The material that starts inside the house extends outside.
There's this continuity of material
broken only by this thin pane of glass
that draws your eye outward,
and inside and outside start to become a bit blurred.
One of the things that Frank Lloyd Wright did
was to design all of his buildings on a grid system.
He would establish a grid to create a scale,
similar to a musical staff really,
a scale for every part of the design.
In this case, we can see that grid
very clearly expressed on the floor,
but that grid is also replicated
in the panels in the ceiling,
and even in the size of these upper clear story windows
on the curved surface of the building.
By creating that framework,
he once again creates this unified method
or this unified system for ensuring that
every aspect of the property
would be structured according to the grid.
The floor is a characteristic color
for Frank Lloyd Wright's design.
Beautiful subdued shade of red.
Wright used many reds throughout his career,
many different shades, but he loved it
because it was a color not only found in nature,
but it's a color that really defined us.
Of course, it's the color of our blood,
so it gives us life.
This is the primary suite.
Today, it's used as an office.
It's a small space, and there's a reason for that.
Wright wanted to connect people with other people,
even within a family,
and so he creates these designs to push you outwards.
The concrete block of the wall
lines up in an exterior planter,
so that there's nature within the walls of the building,
even though it's outside.
And you also encounter the pool.
You'd start your day with this connection with water,
and that's important in this house
because the name Tirranna was selected by Wright
to signify the relationship of this house
to the Noroton River right outside the window here.
And that swimming pool really floats out
over a pond that he's created by damning that river,
and then you have the river itself.
So there's always this connection with running water,
Tirranna, being an Aboriginal word for running water.
You have this beautiful mitered glass window.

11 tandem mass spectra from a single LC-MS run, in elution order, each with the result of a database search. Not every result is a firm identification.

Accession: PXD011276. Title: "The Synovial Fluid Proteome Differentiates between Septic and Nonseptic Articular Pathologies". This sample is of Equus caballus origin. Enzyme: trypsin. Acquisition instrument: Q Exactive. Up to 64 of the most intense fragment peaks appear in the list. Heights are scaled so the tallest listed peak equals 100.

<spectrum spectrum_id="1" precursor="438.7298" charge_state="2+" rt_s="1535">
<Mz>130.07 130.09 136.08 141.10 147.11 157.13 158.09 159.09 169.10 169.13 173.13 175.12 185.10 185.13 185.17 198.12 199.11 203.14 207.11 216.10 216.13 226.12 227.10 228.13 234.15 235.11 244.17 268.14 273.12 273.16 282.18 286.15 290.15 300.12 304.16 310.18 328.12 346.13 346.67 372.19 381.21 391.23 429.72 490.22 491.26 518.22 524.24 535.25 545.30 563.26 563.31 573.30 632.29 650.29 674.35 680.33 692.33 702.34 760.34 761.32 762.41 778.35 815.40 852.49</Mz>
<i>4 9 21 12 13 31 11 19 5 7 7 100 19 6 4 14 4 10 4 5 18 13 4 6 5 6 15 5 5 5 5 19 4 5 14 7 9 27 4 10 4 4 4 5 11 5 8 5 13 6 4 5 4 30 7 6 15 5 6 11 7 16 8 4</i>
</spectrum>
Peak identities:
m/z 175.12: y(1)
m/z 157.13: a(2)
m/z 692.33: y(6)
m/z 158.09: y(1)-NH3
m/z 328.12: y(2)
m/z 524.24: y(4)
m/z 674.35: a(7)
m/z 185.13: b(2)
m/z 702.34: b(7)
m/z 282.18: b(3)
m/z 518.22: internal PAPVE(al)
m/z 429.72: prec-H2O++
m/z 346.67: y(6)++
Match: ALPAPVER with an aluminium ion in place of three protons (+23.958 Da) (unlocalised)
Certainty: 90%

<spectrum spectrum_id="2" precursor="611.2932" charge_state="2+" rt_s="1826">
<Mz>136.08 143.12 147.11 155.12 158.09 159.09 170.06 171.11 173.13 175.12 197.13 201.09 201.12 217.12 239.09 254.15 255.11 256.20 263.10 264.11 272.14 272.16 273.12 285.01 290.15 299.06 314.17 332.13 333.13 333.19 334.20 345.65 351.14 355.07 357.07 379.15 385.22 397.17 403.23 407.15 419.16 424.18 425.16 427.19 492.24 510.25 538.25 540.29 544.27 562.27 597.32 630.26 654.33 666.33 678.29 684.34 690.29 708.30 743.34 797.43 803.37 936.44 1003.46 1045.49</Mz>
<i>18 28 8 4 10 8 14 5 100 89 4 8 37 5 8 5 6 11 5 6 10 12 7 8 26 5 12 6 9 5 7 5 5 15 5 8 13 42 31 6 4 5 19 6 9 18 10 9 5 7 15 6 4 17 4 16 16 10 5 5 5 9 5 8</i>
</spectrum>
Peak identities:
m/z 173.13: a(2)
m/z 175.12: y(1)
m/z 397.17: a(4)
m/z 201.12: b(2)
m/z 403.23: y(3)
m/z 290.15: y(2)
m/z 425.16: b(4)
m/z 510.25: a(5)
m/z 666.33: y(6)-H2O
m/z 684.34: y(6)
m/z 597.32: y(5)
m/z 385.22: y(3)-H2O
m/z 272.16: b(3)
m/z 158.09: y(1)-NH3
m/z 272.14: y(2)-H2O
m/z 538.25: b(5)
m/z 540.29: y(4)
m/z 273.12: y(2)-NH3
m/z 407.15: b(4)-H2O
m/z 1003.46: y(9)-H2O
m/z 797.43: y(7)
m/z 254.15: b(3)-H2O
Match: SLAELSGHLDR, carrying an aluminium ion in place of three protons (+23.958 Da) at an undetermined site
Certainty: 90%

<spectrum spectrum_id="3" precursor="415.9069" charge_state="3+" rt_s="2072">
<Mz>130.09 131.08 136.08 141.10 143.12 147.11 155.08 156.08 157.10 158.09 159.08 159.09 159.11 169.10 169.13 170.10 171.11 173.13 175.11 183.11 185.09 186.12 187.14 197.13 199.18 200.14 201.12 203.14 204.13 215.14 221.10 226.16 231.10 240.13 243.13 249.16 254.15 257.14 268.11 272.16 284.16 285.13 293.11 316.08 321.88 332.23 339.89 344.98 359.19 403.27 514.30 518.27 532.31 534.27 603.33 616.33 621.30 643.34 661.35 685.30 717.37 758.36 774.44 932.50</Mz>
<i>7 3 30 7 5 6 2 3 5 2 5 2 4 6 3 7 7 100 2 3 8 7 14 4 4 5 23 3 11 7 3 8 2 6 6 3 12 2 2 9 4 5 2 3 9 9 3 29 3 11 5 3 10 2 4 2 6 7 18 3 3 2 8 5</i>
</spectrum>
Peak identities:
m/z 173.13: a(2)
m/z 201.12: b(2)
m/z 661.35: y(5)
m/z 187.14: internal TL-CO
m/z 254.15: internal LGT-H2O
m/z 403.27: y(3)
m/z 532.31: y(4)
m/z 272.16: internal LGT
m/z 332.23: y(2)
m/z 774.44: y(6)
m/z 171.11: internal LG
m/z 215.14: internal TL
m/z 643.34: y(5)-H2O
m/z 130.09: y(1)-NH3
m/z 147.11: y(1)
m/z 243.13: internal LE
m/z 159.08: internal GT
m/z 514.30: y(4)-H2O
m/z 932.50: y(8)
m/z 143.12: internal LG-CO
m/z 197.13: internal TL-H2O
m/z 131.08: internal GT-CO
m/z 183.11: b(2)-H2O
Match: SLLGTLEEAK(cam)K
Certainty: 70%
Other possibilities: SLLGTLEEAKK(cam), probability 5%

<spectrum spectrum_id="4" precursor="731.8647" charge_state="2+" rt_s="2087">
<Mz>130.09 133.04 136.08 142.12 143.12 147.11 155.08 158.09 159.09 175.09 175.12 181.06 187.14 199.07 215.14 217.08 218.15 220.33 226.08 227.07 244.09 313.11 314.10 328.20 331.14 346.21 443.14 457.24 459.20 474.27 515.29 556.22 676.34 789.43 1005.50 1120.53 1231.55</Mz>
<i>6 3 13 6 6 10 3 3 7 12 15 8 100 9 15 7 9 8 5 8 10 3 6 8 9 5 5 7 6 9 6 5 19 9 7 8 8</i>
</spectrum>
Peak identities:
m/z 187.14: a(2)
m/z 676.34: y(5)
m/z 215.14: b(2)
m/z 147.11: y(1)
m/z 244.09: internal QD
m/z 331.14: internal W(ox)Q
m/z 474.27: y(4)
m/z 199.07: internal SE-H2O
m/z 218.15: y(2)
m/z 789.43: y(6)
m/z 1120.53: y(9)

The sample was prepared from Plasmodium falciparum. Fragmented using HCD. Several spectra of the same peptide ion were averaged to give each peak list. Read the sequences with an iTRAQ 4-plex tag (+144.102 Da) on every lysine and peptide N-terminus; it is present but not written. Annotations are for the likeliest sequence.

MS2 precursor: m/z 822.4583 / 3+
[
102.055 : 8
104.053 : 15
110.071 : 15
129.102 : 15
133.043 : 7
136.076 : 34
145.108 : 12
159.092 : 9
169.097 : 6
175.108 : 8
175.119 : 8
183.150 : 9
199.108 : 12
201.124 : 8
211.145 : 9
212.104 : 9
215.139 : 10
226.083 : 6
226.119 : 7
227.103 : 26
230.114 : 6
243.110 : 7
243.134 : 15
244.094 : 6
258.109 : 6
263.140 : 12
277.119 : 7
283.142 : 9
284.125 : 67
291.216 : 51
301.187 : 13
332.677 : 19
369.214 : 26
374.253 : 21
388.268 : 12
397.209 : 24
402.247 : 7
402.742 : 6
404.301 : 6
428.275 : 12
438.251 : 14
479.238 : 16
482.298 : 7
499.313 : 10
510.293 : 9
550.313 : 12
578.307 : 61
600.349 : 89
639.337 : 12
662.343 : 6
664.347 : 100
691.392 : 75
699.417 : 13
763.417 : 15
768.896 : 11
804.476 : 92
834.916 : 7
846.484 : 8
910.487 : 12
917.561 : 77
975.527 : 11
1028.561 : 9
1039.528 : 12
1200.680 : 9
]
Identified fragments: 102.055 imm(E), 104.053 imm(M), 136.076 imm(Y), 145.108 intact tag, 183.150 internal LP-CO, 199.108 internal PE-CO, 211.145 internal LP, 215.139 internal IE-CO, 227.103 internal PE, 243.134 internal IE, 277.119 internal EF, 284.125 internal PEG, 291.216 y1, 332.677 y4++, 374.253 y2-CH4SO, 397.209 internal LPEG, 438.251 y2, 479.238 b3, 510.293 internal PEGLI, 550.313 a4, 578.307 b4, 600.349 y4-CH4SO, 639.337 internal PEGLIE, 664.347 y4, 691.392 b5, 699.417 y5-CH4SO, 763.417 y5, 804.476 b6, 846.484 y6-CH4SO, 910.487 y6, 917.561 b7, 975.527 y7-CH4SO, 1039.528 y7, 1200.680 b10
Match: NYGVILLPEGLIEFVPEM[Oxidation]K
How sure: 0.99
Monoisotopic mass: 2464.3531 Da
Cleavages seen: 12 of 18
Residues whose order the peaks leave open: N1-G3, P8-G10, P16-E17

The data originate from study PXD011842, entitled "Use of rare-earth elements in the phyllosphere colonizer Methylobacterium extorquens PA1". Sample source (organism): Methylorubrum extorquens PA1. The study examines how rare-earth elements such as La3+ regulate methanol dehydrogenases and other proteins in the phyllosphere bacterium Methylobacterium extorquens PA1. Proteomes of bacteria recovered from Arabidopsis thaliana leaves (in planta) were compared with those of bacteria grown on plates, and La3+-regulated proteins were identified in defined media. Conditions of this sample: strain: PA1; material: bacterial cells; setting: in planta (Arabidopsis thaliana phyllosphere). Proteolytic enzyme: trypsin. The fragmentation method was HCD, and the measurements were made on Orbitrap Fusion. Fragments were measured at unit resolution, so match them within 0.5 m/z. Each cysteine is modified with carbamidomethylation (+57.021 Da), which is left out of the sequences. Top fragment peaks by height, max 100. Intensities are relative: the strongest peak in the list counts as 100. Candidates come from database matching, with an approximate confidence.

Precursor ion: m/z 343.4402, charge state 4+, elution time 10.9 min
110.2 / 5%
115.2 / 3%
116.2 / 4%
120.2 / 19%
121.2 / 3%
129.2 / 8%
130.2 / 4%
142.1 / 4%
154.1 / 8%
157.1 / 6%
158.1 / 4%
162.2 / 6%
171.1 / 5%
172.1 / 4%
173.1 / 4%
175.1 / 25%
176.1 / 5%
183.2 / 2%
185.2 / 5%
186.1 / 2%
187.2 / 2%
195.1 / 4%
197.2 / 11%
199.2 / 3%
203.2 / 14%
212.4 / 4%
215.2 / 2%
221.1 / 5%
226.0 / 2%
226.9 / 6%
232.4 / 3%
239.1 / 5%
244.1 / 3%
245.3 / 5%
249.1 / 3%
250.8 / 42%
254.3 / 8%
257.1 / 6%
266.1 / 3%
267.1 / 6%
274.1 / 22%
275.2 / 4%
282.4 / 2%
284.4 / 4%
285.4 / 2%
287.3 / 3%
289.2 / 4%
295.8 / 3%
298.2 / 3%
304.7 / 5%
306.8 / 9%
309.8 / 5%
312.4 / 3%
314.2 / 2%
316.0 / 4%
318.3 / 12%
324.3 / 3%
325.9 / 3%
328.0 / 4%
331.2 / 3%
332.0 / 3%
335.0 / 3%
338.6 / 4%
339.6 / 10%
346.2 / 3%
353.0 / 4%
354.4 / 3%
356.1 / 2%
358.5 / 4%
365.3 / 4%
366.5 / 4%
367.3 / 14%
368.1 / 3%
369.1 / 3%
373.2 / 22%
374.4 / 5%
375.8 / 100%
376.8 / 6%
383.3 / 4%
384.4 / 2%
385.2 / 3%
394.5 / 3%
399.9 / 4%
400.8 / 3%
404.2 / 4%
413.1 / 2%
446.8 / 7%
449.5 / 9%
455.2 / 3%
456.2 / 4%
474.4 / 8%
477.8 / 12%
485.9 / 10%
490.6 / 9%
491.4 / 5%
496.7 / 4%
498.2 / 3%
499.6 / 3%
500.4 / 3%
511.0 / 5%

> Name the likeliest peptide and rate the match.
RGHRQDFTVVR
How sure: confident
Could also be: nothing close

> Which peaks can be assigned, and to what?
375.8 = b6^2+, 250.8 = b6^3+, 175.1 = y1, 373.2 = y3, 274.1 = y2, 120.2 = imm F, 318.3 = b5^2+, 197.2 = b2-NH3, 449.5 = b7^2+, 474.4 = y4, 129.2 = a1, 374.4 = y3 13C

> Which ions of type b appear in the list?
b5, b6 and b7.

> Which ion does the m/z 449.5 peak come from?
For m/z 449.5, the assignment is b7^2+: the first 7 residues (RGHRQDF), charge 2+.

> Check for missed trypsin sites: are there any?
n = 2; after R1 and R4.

The post that you would normally expect
to find in the corner is gone,
and instead it's a glass upon glass conjunction there,
which allows you this uninterrupted view of nature.
Wright can do this because of the structural techniques
that he uses where he doesn't need a post
in the corner of the house to hold up the roof here.
Instead, he's using cantilevers,
a technique that he's really well known for,
to support the roof and other parts of the structure.
One of the things that you see throughout this house
is Frank Lloyd Wright's use of built-ins,
whether it's shelving, cabinetry, even furniture.
This is a very common element
of Frank Lloyd Wright's properties.
He loves the shelves for a couple of different reasons.
First off, he can control where art's being placed,
so it doesn't start disrupting the view of nature.
But it also is something that Wright uses
to create a sense of continuity.
You'll notice how narrow this hallway is.
There's a reason for that.
We don't spend time in hallways,
and Wright doesn't want you to spend time in this hallway.
As you emerge from the bedrooms that line the space,
he really wants you to move out,
but head directly to that living space,
that big open floor plan that's connected
with that primary view
that's setting above the river and into the forest.
The other bedrooms of the house are also small,
but they don't have the same visual connection to nature,
though there's still a beautiful view of trees.
They're small and dark.
As we said, Wright's trying to move you
out of this personal space where you're coming to sleep,
and into that primary open floor plan.
We not only have more built-ins,
but we have beautiful simple chairs.
I particularly love these chairs
'cause I think they're a little bit up on their toes.